Several urological structures, such as the male urethra, have a tubular organization consisting of different layers. However, in severe urethral disease, urologists are limited to replacing solely the epithelial layer. In case of severe hypospadias and urethral stricture disease, the underlying supporting structure (the corpus spongiosum) is either absent or fibrotic, causing suboptimal vascularization and therefore increasing the risk of graft failure. Recapitulating the multilayered architecture of the urethra, including supporting structure with tissue engineering, might minimize urethral graft failure. However, current tissue engineering applications for complex multilayered tubular constructs are limited. We describe a gel casting method to tissue engineer multilayered tubular constructs based on fiber-reinforced cell-laden hydrogels. For this, a multichambered polydimethylsiloxane mold was casted with fiber-reinforced hydrogels containing smooth muscle cells (SMCs) and a coculture of endothelial cells and pericytes. The cell-loaded hydrogels were rolled, with the fiber mesh as guidance, into a tubular construct. In the lumen, urothelial cells were seeded and survived for 2 weeks. In the tubular construct, the cells showed good viability and functionality: endothelial cells formed capillary-like structures supported by pericytes and SMCs expressed elastin. With a graft produced by this technique, supported with subepithelial vascularization, urethral reconstructive surgery can be improved. This approach toward tissue engineering of multilayered tubular structures can also be applied to other multilayered tubular structures found in the human body. Impact Statement Recapitulating the multilayered architecture of tubular structures found in the human body might minimize graft failure. Current tissue engineering applications for complex multilayered tubular constructs are limited. Here we describe a gel casting approach based on fiber-reinforced cell-laden hydrogels. A multichambered polydimethylsiloxane mold was casted with cell-loaded, fiber-reinforced hydrogels, with the fiber mesh as guidance, into a tubular construct. A graft produced by this technique can improve reconstructive surgery by providing subepithelial vascularization and thereby can reduce graft failure.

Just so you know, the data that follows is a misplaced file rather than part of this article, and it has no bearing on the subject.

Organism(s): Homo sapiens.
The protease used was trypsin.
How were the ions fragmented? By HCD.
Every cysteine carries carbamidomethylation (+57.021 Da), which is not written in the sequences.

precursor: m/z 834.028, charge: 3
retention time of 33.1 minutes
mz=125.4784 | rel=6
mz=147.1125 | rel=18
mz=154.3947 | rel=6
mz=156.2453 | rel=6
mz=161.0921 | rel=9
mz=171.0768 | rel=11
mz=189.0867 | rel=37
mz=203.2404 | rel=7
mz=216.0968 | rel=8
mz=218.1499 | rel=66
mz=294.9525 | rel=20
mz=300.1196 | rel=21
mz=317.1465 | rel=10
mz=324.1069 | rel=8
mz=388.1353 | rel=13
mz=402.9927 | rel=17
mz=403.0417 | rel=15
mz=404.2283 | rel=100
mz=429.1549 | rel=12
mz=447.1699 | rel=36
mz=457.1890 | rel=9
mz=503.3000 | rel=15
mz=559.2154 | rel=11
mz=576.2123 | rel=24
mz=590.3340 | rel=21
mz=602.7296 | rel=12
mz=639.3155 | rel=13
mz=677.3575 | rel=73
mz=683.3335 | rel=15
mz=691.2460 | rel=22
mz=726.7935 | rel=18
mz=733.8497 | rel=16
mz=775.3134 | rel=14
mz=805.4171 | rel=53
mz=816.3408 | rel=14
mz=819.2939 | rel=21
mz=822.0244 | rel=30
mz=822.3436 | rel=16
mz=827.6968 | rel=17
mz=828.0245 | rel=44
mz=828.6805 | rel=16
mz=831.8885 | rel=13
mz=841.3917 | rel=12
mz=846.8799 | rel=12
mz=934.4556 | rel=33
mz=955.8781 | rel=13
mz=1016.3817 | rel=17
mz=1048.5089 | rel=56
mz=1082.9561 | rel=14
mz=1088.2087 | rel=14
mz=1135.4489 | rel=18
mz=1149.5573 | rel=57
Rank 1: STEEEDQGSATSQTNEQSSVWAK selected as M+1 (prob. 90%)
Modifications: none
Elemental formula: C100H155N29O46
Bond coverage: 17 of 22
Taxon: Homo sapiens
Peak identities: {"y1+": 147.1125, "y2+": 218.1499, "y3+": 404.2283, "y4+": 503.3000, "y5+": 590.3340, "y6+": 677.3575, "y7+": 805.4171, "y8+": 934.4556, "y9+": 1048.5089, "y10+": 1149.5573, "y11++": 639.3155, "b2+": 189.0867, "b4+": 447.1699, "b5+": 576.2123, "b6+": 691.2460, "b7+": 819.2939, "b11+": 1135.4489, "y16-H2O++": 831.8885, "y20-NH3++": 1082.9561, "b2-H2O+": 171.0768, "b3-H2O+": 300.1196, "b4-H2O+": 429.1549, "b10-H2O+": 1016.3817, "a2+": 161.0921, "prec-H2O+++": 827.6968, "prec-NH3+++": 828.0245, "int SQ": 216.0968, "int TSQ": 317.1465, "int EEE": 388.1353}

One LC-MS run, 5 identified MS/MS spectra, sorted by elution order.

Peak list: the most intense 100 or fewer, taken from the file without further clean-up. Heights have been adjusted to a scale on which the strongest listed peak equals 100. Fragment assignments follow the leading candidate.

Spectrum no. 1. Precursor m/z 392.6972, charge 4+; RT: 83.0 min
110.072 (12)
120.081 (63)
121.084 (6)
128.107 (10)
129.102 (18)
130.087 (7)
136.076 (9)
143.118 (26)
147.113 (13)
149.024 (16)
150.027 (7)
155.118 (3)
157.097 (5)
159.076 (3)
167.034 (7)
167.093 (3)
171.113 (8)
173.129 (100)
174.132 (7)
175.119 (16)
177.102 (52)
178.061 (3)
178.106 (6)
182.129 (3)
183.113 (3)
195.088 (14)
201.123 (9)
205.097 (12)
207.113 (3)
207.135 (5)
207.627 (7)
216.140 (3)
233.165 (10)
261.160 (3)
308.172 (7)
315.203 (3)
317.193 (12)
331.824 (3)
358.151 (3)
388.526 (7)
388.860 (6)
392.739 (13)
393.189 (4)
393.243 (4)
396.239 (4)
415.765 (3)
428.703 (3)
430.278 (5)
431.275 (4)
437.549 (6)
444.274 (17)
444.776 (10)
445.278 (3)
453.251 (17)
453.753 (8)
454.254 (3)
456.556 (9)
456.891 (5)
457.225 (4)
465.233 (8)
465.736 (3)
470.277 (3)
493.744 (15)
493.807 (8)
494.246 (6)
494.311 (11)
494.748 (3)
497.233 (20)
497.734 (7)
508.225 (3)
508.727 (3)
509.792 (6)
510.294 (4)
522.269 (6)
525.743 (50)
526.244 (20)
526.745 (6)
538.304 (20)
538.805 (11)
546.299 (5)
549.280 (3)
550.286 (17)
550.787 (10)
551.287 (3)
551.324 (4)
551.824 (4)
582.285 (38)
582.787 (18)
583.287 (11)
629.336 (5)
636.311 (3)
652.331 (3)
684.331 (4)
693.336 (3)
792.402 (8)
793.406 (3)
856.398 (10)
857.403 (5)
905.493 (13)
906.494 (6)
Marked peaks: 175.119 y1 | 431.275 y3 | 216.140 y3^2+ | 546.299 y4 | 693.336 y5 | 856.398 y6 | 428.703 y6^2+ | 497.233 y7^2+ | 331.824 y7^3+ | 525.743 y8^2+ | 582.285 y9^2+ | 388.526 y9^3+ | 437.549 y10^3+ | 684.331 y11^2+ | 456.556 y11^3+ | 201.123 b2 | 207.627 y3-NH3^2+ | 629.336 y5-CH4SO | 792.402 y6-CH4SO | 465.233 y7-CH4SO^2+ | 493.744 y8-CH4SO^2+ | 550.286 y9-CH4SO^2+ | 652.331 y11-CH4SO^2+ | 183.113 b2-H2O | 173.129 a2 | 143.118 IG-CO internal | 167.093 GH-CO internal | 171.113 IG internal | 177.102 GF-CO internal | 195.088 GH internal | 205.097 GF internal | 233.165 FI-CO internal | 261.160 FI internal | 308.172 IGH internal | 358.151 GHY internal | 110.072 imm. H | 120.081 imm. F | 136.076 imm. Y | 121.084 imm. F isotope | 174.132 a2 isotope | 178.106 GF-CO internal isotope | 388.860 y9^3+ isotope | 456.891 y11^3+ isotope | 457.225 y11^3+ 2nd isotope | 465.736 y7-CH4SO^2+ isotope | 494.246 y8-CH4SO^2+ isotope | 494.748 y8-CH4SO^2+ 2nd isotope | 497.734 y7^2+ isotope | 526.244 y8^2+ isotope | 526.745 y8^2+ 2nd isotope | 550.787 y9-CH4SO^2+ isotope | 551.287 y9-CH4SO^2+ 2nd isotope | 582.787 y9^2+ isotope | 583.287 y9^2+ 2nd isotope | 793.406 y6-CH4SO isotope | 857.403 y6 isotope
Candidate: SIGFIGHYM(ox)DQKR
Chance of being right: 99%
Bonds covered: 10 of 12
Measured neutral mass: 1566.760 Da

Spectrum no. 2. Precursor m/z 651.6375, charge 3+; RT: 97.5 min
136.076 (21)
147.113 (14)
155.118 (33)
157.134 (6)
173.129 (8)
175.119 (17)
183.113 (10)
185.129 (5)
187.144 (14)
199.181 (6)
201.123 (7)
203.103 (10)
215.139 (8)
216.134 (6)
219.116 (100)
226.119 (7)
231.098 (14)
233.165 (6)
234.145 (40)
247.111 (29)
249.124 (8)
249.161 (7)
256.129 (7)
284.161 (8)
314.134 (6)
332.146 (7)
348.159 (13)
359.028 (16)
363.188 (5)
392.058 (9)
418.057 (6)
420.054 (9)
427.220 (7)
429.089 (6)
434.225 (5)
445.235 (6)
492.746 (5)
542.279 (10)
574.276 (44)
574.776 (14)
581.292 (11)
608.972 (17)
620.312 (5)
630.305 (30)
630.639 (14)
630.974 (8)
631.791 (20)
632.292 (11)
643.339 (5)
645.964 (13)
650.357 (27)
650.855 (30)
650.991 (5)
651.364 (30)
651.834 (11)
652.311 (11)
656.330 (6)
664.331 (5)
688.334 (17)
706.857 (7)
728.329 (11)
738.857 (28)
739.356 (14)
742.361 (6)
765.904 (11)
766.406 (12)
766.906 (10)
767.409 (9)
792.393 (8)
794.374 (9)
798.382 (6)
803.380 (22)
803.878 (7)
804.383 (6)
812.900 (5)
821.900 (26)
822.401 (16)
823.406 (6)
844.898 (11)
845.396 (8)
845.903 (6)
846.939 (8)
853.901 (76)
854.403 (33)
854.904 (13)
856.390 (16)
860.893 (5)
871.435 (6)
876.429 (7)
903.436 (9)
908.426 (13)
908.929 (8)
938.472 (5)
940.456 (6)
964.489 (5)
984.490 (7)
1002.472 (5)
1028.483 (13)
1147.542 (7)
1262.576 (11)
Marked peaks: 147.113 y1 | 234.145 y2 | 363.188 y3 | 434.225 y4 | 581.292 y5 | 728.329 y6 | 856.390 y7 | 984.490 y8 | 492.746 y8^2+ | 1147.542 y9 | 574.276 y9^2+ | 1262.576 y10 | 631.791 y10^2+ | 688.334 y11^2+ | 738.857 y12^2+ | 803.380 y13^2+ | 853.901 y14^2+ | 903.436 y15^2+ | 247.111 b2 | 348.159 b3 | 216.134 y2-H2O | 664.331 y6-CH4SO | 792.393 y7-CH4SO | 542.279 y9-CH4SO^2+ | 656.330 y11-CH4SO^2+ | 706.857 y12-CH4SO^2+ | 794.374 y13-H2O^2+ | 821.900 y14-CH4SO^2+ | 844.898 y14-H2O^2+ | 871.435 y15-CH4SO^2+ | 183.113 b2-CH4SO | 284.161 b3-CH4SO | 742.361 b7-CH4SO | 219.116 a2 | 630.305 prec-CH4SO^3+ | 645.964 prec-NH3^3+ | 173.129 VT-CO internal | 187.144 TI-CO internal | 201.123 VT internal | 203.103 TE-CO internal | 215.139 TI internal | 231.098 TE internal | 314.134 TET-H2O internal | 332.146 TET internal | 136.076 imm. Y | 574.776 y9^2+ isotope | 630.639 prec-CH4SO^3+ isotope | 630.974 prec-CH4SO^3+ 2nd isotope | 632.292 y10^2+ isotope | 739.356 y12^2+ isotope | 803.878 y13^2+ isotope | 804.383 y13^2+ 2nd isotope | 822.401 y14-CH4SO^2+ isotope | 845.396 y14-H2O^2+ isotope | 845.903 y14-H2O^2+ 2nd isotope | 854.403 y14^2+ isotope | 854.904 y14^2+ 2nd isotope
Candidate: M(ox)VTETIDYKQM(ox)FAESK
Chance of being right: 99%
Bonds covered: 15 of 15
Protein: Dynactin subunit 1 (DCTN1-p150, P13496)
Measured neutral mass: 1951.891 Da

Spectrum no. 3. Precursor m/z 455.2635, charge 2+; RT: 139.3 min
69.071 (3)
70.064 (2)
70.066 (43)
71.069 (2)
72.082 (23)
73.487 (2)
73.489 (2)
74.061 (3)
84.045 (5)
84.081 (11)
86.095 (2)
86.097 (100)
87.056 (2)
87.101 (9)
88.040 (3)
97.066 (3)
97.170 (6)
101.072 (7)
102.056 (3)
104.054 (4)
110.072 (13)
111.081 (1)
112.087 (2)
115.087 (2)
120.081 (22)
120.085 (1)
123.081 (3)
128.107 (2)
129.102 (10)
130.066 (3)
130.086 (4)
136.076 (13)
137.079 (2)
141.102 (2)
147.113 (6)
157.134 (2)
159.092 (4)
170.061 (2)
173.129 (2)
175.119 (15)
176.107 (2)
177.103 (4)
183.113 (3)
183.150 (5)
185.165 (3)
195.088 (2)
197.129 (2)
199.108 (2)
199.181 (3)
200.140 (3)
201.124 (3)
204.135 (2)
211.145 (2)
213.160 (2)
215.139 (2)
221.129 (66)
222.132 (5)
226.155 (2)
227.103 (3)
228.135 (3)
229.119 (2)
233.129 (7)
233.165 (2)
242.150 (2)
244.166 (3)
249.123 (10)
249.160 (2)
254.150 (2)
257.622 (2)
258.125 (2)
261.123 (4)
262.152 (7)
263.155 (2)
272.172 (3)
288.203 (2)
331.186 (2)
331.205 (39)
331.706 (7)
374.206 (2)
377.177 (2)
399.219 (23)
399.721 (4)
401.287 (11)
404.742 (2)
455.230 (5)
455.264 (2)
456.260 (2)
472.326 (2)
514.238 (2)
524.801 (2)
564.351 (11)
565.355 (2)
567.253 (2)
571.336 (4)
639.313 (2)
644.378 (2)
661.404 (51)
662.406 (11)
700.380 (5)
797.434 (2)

Full Access Link: Tissue Engineering - Part C: Methods